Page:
Arrest Made in 2004 Cold Case Murder of Courtney Coco – L’Observateur
Through the persistence of a mother’s fight for justice, a podcaster’s refusal to quit, and
Through the persistence of a mother’s fight for justice, a podcaster’s refusal to quit, and scores of internet sleuths, an arrest has been made.
— Stephanie Belgard – Courtney’s Mother
ALEXANDRIA, LOUISIANA/EINPresswire.com/ — This week, authorities arrested a suspect in the nearly two-decade-old cold case murder of Courtney Coco. David Anthony Burns, 43, of Boyce, Louisiana, was arrested Tuesday and charged with second-degree murder, Alexandria Police announced.
It was Detective Tanner Dryden who made the arrest, according to the release. He was assigned to the case in October 2018. What exactly led police to arrest Burns was not announced.
•About the Case and Investigation
On October 4, 2004, the partially-clothed body of 19-year-old Courtney Coco was found inside an abandoned building in Winnie, Texas, some 200 miles from her Alexandria, Louisiana home.
Her body was so severely decomposed that investigators could not determine a cause of death, but it was ruled a homicide.
A week later, Courtney’s 1999 Pontiac Bonneville was located in Houston, Texas. Her belongings, including the white lab coat she wore to her job at a dentist’s office, were still inside.
Initially, the case was investigated by the Alexandria Police Department and Rapides Parish Sheriff’s Office, but eventually, the investigators had exhausted all of their leads, and the case became a cold case.
Investigators questioned the individuals in possession of her vehicle but wouldn’t comment on whether they believed they were involved in Courtney’s death.
•A Case that Baffled Authorities
Courtney’s case has baffled many for years. She’s been featured in various true-crime shows and podcasts.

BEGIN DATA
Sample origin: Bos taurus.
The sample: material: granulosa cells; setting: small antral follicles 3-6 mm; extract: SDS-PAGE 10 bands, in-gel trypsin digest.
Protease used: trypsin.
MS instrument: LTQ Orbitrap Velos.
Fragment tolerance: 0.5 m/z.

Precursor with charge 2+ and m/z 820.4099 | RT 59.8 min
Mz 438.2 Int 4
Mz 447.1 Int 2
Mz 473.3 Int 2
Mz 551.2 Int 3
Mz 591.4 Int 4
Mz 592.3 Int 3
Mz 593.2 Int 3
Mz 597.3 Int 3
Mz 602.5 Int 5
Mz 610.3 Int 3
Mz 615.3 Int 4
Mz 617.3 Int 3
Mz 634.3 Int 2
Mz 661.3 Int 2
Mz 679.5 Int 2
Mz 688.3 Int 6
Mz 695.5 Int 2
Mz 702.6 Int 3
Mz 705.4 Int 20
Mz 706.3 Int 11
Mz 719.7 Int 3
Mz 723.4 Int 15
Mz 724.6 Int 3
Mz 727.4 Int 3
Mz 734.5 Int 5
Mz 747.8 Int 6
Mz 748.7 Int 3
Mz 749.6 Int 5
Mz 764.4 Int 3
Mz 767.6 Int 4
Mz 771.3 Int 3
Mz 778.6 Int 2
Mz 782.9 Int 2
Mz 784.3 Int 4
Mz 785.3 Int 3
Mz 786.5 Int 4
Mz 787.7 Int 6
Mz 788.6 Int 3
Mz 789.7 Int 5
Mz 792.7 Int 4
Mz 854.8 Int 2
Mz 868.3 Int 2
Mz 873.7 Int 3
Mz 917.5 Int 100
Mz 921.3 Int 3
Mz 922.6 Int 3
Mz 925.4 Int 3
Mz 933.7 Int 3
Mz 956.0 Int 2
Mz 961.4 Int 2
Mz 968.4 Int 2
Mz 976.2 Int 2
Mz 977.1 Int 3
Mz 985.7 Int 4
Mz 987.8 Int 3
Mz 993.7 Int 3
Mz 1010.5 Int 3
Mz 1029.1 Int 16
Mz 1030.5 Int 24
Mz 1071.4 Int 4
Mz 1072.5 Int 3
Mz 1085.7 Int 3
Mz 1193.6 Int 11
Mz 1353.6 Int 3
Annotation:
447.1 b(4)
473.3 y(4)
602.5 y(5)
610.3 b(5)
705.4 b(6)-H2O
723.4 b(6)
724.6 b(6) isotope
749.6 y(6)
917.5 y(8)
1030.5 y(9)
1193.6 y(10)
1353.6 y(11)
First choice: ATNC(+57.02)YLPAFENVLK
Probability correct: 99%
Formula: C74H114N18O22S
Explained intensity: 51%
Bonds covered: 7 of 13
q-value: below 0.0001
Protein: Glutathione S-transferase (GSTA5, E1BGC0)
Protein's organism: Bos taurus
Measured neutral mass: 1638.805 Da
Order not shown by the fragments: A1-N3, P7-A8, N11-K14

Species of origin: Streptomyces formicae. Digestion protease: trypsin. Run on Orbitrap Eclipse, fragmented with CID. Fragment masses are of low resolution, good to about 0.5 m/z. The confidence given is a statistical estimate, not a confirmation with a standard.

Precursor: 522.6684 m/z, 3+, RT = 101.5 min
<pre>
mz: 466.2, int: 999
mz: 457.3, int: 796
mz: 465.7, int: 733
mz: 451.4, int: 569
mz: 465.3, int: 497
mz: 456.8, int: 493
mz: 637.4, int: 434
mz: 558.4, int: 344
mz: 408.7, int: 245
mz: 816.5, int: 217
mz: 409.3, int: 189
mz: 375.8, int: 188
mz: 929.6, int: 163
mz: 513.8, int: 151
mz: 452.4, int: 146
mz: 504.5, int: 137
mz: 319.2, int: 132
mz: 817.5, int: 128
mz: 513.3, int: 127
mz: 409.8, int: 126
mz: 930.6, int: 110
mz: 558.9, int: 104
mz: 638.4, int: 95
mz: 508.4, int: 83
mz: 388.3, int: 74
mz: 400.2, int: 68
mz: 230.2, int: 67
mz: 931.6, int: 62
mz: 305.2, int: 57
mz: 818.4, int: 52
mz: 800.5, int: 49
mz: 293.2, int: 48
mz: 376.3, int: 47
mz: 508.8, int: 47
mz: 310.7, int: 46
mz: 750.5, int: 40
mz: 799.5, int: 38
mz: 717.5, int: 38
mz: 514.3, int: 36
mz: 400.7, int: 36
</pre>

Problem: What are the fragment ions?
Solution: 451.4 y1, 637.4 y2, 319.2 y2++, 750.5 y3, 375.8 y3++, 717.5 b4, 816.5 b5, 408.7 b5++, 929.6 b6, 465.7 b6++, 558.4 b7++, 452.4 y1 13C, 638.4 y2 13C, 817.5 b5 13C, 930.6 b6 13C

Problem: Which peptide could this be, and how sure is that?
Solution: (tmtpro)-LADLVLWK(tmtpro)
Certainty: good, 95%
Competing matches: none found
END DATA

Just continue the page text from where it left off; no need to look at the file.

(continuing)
Exhausted by a lack of progress in her daughter’s case, Stephanie Belgard reached out to Award-Winning True Crime Podcaster Woody Overton.
Overton’s “Real Life Real Crime Podcast” has been described as a “cult following” Woody affectionately refers to as “lifers,” and Woody used that following through crowdsourcing to solve this murder.
With this information in hand, the Coco family thought law enforcement would arrest the suspects relatively quickly.
Unfortunately, this did not happen.
Lifers began to wear pink or red on Fridays and post pictures of support on the private Facebook page – Real Life Real Crime – Friends & Fans Krewe.
Mrs. Stephanie, her family, Real Life Real Crime, and Lifers spent 75 Fridays wearing pink or red before the arrest was finally made, April 13, 2021.
•A Mother’s Fight For Justice
Courtney’s mother, Stephanie Belgard, has never given up the fight to get justice in her daughter’s case.
Her persistence and the passion of one South Louisiana Podcaster caught the eye of Dateline’s online series “Cold Case Spotlight” in 2020.
She told Dateline in 2020 that she made a promise, and she intended to keep that promise.
“I know nothing can bring her back,” Stephanie said during the interview last year. “As a mother, I want to fix this. Sadly, I can’t. But I kneeled at her grave and made a promise to get justice. And I’m keeping that promise. I’ll get justice, and finally, she’ll be at peace.”
Stephanie has been fighting to get justice for her daughter ever since she received the heartbreaking call from an Alexandria Police officer on October 4, 2004.